“Each generation of university students that emerges from these formative years of education is a new chance for the world to make progress,” said Phumzile Mlambo-Ngcuka, UN Under-Secretary-General and Executive Director of UN Women, in a press release. “Now that our IMPACT Champions are leading such well-targeted initiatives to tackle current barriers to gender equality, we can look to these cadres of HeForShe graduates, and the changing profiles of academia, with renewed hope.”

The group of 10 IMPACT universities spans across eight countries on five continents: Georgetown University, United States; Institut d’études politiques de Paris (Sciences Po), France; Nagoya University, Japan; Stony Brook University, United States; University of Hong Kong, Hong Kong; the University of Leicester, United Kingdom; University of Oxford, United Kingdom; University of São Paulo, Brazil; University of Waterloo, Canada; and University of the Witwatersrand, South Africa.

UNESCO and UN Women have come together to promote the expansion of proposals that would promote equal opportunity and eliminate sexual harassment, gender inequality and abuse throughout boardrooms, classrooms, and society in general.

Irina Bokova, Director-General, United Nations Educational, Scientific, Cultural Organisation (UNESCO)

At a press briefing for the HeForShe Impact 10x10x10 initiative at the UN Headquarters, UNESCO Director-General, Irina Bokova and UN Women Goodwill Ambassador, Emma Watson highlighted the steps toward equal opportunity and the elimination of violence, along with the 2030 Agenda for Sustainable Development Goals.

Launched in 2015, the HeForShe IMPACT 10x10x10 initiative convenes 10 heads of state, 10 global chief executive officers and 10 university presidents to fast-track gender equality in boardrooms, classrooms and world capitals. The release of today’s report marks the completion of the first year in the initiative for participating universities.

In the report, University HeForShe IMPACT Champions present transparent baseline figures on the representation of women across their student and faculty populations against which future progress will be measured and published on an annual basis. This dataset includes women at undergraduate and graduate levels, as well as in faculty and senior leadership roles.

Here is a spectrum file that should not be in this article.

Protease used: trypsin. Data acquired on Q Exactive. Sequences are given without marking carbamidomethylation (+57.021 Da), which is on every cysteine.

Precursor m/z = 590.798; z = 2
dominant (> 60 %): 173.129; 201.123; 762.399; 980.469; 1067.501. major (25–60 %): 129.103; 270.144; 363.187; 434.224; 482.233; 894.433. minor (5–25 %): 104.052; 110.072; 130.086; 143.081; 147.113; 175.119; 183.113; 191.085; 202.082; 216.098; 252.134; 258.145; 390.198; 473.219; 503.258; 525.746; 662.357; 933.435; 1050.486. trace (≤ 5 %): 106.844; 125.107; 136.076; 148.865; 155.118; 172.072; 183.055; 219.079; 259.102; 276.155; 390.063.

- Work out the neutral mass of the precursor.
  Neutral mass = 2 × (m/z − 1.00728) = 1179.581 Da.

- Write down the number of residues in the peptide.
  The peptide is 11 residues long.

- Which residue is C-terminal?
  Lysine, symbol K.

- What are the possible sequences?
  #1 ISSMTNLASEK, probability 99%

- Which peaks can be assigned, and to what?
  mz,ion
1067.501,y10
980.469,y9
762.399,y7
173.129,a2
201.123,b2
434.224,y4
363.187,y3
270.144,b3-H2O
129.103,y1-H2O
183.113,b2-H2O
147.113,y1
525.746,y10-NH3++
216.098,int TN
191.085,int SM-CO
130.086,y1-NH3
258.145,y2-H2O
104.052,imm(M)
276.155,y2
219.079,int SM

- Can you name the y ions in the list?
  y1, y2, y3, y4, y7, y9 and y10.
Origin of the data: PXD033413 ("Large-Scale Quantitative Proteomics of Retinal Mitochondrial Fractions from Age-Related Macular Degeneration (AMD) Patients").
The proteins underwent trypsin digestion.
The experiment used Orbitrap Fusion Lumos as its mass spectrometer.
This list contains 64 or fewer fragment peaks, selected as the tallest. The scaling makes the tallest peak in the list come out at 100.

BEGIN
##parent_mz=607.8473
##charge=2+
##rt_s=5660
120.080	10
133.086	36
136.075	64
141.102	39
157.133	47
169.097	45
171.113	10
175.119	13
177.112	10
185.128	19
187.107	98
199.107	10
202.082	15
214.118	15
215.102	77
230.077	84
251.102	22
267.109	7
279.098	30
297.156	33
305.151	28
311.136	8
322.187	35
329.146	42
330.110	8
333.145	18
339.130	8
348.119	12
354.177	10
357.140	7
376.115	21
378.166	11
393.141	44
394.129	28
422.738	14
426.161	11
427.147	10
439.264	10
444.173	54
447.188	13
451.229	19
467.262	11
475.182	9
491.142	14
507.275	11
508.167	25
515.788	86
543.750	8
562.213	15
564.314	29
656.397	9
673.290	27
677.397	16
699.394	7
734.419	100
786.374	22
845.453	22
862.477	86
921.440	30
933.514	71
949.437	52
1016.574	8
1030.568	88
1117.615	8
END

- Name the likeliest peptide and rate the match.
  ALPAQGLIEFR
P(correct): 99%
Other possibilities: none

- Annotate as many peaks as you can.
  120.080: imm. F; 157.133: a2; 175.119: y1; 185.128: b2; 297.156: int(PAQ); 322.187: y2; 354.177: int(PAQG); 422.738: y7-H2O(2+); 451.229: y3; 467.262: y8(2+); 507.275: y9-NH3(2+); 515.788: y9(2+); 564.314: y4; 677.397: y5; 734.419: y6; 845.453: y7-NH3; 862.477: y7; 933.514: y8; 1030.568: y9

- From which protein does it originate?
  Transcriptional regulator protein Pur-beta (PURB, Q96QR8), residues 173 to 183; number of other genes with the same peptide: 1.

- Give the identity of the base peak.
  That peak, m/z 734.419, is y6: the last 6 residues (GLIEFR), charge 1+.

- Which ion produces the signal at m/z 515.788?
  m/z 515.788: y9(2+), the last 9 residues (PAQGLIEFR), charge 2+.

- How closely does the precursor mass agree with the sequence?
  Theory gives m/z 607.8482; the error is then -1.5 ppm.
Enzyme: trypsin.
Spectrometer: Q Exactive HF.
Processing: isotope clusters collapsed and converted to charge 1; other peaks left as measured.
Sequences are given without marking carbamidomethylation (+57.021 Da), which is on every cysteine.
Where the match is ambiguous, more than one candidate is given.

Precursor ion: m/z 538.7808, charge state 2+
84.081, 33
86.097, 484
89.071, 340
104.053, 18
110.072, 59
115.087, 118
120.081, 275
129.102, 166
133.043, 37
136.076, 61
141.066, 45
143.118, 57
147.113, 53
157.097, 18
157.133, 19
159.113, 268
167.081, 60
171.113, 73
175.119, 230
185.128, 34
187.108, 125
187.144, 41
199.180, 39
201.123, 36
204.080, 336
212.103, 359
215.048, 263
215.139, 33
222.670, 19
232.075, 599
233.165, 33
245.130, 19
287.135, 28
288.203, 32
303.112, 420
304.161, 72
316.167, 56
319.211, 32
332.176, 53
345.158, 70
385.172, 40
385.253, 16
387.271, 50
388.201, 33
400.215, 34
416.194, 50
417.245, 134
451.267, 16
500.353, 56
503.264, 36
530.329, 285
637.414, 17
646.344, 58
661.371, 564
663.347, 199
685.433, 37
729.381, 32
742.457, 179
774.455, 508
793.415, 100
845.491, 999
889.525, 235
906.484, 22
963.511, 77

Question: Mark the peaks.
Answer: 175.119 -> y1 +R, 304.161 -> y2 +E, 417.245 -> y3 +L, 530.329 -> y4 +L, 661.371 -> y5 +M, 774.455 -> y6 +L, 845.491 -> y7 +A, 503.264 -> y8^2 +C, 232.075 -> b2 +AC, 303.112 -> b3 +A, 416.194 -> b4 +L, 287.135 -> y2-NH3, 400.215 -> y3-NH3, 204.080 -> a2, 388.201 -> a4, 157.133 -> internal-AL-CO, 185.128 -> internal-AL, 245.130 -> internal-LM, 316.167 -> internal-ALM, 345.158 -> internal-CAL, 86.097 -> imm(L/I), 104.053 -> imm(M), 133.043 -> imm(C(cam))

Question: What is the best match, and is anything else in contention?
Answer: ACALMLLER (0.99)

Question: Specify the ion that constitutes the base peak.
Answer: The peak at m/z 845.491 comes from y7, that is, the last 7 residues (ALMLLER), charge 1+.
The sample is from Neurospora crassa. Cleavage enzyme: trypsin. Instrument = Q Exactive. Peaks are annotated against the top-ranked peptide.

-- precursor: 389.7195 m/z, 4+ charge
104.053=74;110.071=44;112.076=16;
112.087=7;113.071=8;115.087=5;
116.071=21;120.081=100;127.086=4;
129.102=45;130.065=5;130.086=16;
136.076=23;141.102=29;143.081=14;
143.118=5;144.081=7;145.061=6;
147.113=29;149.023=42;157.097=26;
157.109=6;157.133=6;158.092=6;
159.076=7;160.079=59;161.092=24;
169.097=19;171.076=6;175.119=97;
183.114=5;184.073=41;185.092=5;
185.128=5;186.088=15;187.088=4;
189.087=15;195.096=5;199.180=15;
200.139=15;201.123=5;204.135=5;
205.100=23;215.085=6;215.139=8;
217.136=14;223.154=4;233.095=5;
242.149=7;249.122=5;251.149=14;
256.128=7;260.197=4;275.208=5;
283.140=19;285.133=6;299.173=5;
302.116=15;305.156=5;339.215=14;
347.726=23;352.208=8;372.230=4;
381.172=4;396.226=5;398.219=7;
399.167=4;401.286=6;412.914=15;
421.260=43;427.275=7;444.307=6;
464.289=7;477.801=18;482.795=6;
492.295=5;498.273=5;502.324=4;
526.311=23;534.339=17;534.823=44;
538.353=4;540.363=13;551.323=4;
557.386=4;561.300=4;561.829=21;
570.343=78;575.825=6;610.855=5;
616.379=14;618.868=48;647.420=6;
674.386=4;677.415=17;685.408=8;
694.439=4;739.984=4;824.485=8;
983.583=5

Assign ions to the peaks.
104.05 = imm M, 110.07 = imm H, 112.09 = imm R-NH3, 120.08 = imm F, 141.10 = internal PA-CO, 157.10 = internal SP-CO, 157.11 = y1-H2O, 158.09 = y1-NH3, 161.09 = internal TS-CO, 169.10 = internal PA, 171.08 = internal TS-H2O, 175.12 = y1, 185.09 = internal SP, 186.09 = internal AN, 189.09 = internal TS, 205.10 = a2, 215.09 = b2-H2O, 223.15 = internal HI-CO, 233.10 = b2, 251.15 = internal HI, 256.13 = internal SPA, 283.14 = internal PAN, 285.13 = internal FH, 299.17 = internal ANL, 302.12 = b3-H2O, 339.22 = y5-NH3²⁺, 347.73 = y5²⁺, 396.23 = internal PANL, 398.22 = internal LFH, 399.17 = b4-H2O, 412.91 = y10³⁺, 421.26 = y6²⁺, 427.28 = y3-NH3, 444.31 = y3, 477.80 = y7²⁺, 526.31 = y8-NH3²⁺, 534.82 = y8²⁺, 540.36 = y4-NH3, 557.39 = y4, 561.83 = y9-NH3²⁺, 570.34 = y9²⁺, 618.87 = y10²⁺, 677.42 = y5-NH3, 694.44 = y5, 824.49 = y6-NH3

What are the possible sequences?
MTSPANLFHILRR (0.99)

In total, the 10 universities have committed to monitoring their progress on 30 commitments. Some 70 per cent of IMPACT Champions have committed to closing the gender gap in administration; 40 per cent have committed to closing the gender gap in academia; 30 per cent have committed to creating centres of excellence in gender equality; and 40 per cent have committed to ending violence on campus.

“Sustainable development is not possible and peace will not be lasting, without empowering every girl and woman,” said Irina Bokova, Director-General of the UN Educational, Scientific and Cultural Organization (UNESCO). “I see the face of the new global agenda as that of a 12-year-old girl, in school, not forced into marriage or work. It is the face of a 20-year-old woman, at university, creating and sharing knowledge. This is the importance of the HeForShe IMPACT 10x10x10 Initiative.”

UN Goodwill Ambassador Emma Watson, who participated in the launch of the HeForShe movement in 2014, and also took part in the report launch today, noted that, “A good university is like a tiny utopia – it’s a miniature model of how the whole of society could look. All our IMPACT Champions have chosen to make gender parity a central part of the way they educate their students.”

Created by UN Women, the HeForShe movement for gender equality provides a targeted platform on which men and boys can engage and become change agents towards the achievement of gender equality.

Source: un.org